Moreover, I feel compelled as an artist to make things of beauty out of whatever is on my heart and mind. I don’t presume that paintings will save the planet. But I do think that if people derive aesthetic pleasure and maybe even a touch of rejuvenation of the soul through looking at art, they may in turn be more inclined to act in accordance through large and small decisions that will positively affect the planet.
I was deeply moved by his over life sized black paintings. This little 12” panel is my own
reminder of those pieces I saw at the Museum of Modern Art in Manhattan 20 years ago. It’s like one of those postcards you pick up in the museum shop of one of your favorite pieces on the way out. One doesn’t expect it to provide the same mystical experience one had in front of the real piece. No….it’s more about remembering how to see and experience the actual art when you close your eyes at night. A glance at the postcard on the fridge while reaching for the Ben and Jerry’s might just help remind you to forget many other things so that you can fill yourself with more than ice cream when the day is done.
“The Rain Came Too Late”
Oil on three panels
24 x 36″
“When the Snow Arrived”
Oil on panel.
14″ x 10″
Oil on panel
20″ x 16″
“My Cat’s Portrait”
“Late Summer Harvest”
16″ x 20″
“Grasping for Infinity”
50″ x 26″
“Snow Over the Sea”
36″ x 24″
“Fires are Still Burning”
20″ x 10″
“Is This a Turd?”
30″ x 24″
“Landscape Memories from Northern Sung Masters
30 x 18”
After graduating from Penn State in 1983, I went to Taiwan to study Chinese philosophy and art history. To be more precise, I wanted to know how the principles of Chinese thought resulted in an aesthetic that was so different and yet as rich and powerful as the Western traditions I had studied so intently in my undergraduate studies. Additionally, the ideas of ancient Chinese thought had just a generation before me started to meaningfully influence Western thinking; such as the emphasis on being more fully aware of the present moment, meditation and a connection to nature that was philosophical, not just about exercise or clean living.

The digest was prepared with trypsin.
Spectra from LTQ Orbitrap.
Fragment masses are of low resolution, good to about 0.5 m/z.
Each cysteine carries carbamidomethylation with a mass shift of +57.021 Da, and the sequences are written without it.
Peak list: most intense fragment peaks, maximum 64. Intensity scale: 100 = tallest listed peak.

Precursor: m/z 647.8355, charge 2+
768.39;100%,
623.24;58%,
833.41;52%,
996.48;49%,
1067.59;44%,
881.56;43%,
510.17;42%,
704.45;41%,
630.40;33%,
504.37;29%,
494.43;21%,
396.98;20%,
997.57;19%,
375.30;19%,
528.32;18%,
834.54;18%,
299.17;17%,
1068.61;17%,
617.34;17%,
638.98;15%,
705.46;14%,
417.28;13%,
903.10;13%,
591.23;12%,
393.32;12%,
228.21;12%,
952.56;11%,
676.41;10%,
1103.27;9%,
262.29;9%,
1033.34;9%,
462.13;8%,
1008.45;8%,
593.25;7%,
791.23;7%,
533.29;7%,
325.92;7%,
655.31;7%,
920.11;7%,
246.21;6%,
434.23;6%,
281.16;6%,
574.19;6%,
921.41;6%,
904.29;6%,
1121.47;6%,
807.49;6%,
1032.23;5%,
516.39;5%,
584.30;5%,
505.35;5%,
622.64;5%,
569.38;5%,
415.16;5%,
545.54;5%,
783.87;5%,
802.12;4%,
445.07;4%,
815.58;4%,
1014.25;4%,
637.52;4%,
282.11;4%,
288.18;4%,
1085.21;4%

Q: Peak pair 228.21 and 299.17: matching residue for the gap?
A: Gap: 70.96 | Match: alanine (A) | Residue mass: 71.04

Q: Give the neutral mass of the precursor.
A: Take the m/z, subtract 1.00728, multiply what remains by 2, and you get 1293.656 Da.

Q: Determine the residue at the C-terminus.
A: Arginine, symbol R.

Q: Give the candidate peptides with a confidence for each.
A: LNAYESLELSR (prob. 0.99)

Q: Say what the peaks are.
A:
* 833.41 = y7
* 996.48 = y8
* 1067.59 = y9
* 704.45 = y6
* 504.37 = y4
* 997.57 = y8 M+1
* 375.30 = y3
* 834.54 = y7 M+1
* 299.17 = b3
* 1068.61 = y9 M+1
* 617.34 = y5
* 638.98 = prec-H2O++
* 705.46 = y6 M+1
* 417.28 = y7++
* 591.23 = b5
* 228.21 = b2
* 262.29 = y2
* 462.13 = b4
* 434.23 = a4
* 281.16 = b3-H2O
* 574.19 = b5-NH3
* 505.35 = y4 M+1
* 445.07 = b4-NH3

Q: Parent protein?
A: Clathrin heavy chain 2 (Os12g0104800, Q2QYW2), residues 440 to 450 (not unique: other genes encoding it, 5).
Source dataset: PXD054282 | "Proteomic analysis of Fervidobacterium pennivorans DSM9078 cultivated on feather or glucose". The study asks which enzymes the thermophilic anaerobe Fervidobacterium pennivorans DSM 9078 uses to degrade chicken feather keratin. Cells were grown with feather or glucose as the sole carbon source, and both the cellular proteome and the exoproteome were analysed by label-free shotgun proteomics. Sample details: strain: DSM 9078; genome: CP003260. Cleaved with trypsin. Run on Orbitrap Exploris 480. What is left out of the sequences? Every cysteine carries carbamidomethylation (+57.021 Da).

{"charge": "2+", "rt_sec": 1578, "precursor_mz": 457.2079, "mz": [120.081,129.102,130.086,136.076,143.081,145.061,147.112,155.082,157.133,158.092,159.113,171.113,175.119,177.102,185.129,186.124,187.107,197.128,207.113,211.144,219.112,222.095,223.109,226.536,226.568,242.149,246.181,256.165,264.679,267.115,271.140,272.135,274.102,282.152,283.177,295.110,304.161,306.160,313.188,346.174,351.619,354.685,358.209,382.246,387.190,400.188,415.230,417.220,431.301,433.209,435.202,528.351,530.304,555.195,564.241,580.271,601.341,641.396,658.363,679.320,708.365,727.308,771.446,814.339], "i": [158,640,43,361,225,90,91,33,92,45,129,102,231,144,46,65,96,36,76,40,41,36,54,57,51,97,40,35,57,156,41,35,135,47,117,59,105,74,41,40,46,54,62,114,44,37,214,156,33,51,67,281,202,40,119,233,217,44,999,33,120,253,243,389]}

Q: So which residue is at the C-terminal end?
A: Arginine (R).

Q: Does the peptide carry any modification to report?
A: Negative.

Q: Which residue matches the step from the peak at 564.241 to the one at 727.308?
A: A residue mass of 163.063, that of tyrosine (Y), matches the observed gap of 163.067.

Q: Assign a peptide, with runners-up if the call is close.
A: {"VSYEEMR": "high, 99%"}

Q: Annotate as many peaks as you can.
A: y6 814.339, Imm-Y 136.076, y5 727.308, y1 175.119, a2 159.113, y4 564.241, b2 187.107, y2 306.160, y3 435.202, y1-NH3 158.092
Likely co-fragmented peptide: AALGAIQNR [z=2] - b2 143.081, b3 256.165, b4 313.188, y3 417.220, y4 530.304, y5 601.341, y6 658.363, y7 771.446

At that time, China was still closed to foreigners, so if you wanted to study Chinese art or culture you had to go to Taiwan. Fortunately for me, when people of means and art fled China as Mao gained control in the 1940’s, they took with them many of China’s great masterpieces. They built a large museum in Taiwan’s capitol city of Taipei and I got an apartment just up the road from it. Somehow, with a little luck I ended up becoming acquainted with a prominent British art historian who was teaching and working at the museum. Through him I gained access to the museum’s vast collection and more importantly became acquainted with someone with a deep knowledge of Chinese art as well as an ability to communicate this to me in English.
I ended up spending 4 years there and eventually could speak Chinese well. However, even if I was fluent in Mandarin I would never have gained as thorough and understanding of the basic principles of Chinese art and how they related to the underlying philosophical and cultural principles had it not need for my opportunity to study under George Rowley.
Now, about 40 years later I feel like I am finally doing work that builds on those understandings which are grounded in Chinese art over a thousand years old such as the pieces featured below by the artist Fan Kwang. But add something of the way our culture works.